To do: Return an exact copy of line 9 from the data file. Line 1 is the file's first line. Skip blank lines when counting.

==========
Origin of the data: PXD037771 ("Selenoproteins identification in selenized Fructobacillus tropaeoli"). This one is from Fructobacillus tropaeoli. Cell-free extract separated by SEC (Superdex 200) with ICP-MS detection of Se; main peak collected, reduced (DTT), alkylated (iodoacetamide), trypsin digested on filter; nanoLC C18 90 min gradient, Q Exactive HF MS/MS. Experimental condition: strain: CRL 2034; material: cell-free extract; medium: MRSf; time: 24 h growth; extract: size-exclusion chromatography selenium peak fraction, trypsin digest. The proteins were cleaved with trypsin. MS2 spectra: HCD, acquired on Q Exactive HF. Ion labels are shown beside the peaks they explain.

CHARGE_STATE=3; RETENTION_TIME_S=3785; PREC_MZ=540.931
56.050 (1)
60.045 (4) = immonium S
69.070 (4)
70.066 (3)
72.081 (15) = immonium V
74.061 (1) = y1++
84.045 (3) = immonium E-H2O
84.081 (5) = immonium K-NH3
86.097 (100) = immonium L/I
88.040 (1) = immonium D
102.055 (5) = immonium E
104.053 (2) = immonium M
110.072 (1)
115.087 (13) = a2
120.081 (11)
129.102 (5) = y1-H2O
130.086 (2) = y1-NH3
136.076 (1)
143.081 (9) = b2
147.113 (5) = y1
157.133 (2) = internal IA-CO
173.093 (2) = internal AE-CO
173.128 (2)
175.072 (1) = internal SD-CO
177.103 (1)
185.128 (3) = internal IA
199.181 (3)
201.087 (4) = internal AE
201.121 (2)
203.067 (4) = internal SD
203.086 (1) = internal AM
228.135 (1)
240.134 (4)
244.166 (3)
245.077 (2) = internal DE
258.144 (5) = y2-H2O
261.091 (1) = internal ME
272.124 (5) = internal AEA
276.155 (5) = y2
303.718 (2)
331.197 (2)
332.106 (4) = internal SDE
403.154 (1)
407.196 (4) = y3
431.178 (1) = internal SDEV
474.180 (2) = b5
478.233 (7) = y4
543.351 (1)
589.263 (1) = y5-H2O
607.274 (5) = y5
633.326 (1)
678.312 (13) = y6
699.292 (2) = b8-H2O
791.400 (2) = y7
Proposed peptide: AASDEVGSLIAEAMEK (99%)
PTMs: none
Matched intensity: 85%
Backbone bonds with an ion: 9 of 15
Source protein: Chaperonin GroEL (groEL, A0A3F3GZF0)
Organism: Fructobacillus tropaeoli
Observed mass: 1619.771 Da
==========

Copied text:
84.045 (3) = immonium E-H2O